I blogged last year about the growing anti-incumbent bias in the services industry. That’s not to say that clients are biased against incumbent providers, but there are more clients who want to switch out providers than there used to be. This is true across every segment of global services (applications, infrastructure and BPO). We can trace at least some of this client mindset back to providers’ actions that are similar to the farmer in Aesop’s Fable who killed his goose that laid golden eggs. In their haste to get more golden eggs (more profitability), providers unintentionally kill the golden substance inside their goose (existing client base).

At the heart of the issue is providers’ wrong view of their clients. As a result, they take actions that cause clients to believe the provider exploits them, as the actions benefit the provider’s revenue. When a client believes the provider is only interested in maximizing its revenue, the client no longer sees the provider as a trusted advisor.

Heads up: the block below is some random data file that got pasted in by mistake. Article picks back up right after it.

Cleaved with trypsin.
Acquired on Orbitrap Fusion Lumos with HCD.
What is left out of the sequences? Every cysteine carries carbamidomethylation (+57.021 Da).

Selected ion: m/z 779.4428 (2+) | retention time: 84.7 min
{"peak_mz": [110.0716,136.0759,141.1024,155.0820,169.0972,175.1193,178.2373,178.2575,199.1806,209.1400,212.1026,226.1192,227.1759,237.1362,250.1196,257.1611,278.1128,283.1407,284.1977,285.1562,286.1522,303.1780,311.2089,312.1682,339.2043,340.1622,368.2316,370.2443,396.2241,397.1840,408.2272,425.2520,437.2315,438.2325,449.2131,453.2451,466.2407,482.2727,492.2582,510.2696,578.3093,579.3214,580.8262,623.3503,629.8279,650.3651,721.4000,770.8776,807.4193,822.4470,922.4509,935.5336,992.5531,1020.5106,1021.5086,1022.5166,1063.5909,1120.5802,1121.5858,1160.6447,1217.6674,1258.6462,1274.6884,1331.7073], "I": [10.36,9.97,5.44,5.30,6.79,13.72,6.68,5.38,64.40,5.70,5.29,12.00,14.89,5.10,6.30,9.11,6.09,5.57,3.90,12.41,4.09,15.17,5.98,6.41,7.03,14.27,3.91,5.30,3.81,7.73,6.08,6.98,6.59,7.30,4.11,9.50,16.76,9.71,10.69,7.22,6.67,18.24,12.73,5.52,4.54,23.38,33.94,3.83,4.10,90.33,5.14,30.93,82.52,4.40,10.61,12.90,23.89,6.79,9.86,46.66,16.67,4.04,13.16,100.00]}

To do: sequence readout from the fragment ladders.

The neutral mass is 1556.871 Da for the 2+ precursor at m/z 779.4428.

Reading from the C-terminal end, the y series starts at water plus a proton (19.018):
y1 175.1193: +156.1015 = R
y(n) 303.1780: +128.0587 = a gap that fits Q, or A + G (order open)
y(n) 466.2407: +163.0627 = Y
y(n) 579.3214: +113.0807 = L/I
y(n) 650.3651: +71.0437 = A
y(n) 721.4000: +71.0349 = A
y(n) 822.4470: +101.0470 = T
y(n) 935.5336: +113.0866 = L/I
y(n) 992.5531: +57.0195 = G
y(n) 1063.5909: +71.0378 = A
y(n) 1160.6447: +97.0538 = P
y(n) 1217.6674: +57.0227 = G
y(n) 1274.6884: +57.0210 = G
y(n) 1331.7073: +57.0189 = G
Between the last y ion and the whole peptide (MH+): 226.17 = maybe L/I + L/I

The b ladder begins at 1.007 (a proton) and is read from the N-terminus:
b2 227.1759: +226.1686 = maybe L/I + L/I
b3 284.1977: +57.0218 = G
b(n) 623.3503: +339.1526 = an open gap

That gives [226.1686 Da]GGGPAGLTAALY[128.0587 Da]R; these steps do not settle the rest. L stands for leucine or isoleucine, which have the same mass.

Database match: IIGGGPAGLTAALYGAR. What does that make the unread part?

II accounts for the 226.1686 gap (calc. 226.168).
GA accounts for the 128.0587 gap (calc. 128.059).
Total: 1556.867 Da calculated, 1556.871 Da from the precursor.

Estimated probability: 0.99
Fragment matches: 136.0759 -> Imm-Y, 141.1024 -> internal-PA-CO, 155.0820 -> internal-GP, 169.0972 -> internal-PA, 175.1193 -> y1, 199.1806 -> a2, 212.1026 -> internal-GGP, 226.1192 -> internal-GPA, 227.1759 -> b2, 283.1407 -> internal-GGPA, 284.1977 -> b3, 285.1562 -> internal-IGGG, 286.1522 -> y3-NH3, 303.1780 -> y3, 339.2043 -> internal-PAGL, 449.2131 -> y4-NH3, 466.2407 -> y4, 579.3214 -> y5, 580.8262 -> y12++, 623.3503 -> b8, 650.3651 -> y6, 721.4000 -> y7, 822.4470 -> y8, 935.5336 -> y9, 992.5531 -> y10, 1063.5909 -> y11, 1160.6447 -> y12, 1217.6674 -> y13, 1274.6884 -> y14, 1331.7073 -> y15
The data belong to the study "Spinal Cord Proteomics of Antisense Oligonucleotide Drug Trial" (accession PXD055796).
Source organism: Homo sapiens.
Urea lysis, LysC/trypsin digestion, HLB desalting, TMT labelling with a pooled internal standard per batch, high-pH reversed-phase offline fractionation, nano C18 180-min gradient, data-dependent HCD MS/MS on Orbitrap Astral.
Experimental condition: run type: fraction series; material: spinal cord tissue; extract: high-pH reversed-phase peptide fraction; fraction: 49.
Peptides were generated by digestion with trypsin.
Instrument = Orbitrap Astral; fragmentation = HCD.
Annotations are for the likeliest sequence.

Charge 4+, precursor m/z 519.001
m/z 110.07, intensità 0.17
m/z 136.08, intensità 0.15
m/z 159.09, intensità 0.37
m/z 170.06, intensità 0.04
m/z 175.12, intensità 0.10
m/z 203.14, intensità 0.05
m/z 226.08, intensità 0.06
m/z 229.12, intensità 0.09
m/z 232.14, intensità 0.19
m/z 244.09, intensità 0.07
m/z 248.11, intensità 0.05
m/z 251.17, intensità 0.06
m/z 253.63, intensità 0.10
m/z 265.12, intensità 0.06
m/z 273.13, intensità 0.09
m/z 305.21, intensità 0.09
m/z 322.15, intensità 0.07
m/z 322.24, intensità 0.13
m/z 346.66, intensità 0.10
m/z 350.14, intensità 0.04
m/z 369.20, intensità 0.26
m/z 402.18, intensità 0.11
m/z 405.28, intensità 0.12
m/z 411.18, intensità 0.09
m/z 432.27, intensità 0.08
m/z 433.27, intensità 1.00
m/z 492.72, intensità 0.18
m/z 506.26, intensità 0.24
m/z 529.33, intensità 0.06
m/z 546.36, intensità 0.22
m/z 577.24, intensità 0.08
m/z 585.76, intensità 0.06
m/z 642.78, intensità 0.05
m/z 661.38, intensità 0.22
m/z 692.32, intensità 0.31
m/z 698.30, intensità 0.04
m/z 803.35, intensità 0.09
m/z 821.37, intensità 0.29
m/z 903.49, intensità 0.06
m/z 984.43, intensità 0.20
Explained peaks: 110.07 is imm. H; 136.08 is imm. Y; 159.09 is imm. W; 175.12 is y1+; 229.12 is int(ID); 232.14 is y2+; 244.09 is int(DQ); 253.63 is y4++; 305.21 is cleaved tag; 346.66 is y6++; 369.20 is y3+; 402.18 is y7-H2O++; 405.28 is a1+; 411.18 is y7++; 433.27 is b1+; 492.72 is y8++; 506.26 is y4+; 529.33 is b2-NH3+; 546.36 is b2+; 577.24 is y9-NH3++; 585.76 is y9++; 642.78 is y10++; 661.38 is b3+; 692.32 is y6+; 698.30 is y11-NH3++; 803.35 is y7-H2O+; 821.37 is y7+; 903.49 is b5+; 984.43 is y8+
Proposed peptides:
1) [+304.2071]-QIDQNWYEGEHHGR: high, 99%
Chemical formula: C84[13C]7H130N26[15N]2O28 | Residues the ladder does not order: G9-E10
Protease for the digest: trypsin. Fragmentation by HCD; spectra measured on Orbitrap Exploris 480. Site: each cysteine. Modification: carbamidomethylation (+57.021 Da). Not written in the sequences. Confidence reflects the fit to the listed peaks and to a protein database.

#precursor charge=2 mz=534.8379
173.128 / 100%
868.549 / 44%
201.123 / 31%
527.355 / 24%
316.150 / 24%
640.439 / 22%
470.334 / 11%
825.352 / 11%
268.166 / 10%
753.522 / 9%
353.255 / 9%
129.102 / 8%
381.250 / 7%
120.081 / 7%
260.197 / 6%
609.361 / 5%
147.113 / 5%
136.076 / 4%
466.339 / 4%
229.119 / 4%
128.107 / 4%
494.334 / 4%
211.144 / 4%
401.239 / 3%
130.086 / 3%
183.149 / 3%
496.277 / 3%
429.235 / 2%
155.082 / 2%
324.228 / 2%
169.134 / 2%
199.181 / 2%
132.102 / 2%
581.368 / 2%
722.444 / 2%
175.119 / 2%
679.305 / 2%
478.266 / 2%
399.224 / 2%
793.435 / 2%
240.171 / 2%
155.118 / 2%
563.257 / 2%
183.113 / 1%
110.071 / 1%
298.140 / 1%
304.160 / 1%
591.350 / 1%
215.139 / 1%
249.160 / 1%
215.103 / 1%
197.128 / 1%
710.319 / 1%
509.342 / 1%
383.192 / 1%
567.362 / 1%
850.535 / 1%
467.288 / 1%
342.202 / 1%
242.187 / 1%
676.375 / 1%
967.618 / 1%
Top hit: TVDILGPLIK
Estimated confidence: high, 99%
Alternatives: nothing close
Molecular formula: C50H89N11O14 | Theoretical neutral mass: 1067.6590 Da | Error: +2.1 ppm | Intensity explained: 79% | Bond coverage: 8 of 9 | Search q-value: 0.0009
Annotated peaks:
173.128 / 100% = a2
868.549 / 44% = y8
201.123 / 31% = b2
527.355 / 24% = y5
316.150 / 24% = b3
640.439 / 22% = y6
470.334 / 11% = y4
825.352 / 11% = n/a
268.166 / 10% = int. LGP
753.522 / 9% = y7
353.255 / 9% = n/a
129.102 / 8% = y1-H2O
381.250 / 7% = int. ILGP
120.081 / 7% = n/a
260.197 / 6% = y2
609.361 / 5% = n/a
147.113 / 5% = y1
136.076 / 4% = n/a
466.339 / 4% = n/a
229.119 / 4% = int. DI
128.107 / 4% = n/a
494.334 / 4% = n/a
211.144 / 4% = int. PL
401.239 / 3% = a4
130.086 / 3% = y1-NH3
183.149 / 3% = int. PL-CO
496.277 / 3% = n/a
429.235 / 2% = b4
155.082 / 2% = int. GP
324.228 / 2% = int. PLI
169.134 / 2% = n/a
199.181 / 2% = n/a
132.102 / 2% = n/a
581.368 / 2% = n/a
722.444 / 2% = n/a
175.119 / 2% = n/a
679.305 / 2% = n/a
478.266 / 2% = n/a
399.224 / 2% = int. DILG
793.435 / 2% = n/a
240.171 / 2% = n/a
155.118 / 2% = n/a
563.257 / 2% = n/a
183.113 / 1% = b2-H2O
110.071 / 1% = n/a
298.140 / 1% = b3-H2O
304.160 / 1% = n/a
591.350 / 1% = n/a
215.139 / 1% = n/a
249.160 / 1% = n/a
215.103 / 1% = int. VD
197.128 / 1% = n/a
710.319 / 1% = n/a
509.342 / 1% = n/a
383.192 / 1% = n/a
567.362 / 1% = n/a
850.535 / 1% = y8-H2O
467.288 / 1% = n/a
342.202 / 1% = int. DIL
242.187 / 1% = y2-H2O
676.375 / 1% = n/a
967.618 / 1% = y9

Here are three examples I’ve observed in which providers appear to act for their own interests, which results in clients no longer trusting them.

  1. The provider moves from an FTE-based model to a transaction-based model, but the provider’s revenue stays the same. Basically the provider finds a way to charge the client more for volume, which wouldn’t need to happen under the FTE-based model. Clients see through that, and the provider loses its trusted position. Clients realize the provider is exploiting them rather than serving them.
  1. The provider moves to a productivity model, promising to support portfolio apps at lower cost through a managed service. What actually transpires? The provider nickel-and-dimes the client, which ends up paying more money over time. Functions that were delivered in the FTE model are now a la carte, outside of the new model; so the client actually pays twice for the service.